As the “South Park” lawsuit between Warner Bros. Discovery and Paramount Global wages on, a judge has dismissed two claims brought forth by WBD. Specifically, the claims of “breach of the implied covenant of goof faith and fair dealing” as well as the “violation of New York Business Law” have been dropped.
Moving forward, the judge will still examine whether or not Paramount Global was in breach of its contract with WBD regarding “South Park,” if there was “tortious interference” with the contract and if “unjust enrichment” occurred on behalf of Paramount.
In the lawsuit, Warner Bros. Discovery also noted that it believes Season 26, which aired its first episode in February of this year, also only consists of six episodes. Though its been months since the series has released new episodes, the animated comedy typically has 10 episode seasons.
Essentially, in its third claim — the aforementioned “violation of New York Business Law” — Warner Bros. Discovery alleged releasing “South Park” specials exclusively on Paramount+ was “misleading” to consumers.
Judge Margare A. Chan said “because of the defendants’ conduct, it overpaid” and “lost out on valuable ‘South Park’ content purportedly owed to it.”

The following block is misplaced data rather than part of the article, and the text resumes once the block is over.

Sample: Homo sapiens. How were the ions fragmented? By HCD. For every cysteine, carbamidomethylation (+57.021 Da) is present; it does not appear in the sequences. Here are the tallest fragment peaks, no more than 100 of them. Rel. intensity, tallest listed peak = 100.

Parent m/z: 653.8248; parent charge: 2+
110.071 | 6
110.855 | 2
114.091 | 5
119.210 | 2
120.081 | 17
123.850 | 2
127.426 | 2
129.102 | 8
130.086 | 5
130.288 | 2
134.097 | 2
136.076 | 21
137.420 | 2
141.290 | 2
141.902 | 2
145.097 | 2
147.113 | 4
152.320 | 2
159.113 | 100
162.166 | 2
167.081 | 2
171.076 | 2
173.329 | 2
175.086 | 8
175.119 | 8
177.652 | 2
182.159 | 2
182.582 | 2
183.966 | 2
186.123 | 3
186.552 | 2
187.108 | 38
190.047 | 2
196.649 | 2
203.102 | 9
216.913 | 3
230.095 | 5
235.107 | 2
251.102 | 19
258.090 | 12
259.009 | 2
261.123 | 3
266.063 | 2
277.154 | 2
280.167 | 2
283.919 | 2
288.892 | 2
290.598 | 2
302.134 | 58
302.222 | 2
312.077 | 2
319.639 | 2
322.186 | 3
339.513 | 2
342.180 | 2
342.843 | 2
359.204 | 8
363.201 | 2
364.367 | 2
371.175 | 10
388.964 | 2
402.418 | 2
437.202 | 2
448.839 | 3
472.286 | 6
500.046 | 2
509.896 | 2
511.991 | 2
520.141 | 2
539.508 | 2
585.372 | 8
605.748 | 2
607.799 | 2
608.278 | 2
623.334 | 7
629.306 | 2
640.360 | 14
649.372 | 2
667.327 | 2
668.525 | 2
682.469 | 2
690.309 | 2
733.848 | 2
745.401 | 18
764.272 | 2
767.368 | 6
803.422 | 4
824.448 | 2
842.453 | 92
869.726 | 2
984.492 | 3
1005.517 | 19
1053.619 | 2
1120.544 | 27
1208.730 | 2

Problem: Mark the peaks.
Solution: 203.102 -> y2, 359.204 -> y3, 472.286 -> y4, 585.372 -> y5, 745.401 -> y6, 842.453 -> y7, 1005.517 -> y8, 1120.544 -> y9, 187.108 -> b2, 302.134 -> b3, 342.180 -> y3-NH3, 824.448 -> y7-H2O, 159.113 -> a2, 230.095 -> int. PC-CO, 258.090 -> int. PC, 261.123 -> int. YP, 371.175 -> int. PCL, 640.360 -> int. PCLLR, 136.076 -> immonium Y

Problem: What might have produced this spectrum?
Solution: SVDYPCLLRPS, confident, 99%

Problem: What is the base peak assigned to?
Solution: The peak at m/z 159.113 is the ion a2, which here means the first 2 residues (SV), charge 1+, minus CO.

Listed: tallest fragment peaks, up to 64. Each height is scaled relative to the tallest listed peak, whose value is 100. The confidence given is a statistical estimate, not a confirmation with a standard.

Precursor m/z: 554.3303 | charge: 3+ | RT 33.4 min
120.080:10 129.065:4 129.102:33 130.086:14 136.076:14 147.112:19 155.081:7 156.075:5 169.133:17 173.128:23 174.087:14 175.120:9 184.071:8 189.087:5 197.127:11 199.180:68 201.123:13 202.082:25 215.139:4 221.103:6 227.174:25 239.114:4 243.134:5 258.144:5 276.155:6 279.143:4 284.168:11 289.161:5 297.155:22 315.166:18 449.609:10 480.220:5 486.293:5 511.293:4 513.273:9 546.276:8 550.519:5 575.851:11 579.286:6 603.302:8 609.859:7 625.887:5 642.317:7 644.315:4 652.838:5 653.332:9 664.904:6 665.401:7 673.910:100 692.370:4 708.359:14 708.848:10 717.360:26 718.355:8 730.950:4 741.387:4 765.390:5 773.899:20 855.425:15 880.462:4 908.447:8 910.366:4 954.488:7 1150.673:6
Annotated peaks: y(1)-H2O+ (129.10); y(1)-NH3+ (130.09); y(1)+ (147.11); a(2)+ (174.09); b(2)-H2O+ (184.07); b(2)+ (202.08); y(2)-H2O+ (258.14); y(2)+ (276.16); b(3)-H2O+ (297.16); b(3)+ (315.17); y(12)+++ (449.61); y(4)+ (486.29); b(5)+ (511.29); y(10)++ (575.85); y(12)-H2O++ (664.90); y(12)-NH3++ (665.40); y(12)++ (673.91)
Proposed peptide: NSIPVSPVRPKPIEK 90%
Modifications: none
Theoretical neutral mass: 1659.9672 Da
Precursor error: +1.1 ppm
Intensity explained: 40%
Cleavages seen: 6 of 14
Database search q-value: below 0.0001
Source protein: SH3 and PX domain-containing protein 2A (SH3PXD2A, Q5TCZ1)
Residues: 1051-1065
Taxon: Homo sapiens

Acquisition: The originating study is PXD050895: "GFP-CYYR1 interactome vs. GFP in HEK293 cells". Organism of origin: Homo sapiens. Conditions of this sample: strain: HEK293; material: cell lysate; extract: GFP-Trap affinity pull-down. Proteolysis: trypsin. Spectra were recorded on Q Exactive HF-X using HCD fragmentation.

At the moment, WBD’s Max has the exclusive streaming rights to the episodic run of the show, which is currently on Season 26. That 2019 deal cost the company $500 million, making “South Park” among one of the most expensive shows when it comes to streaming rights. But in 2021, MTV Entertainment Studios announced that it had inked a new deal with South Park Studios founders and series creators Matt Stone and Trey Parker to release 14 “South Park” “movies” exclusively for Paramount+.
In the original lawsuit, WBD argued that having “South Park” content spread exclusively across two different platforms was confusing to consumers and as a bid from Paramount to push consumers to Paramount+.
Pamela Chelin contributed to this report.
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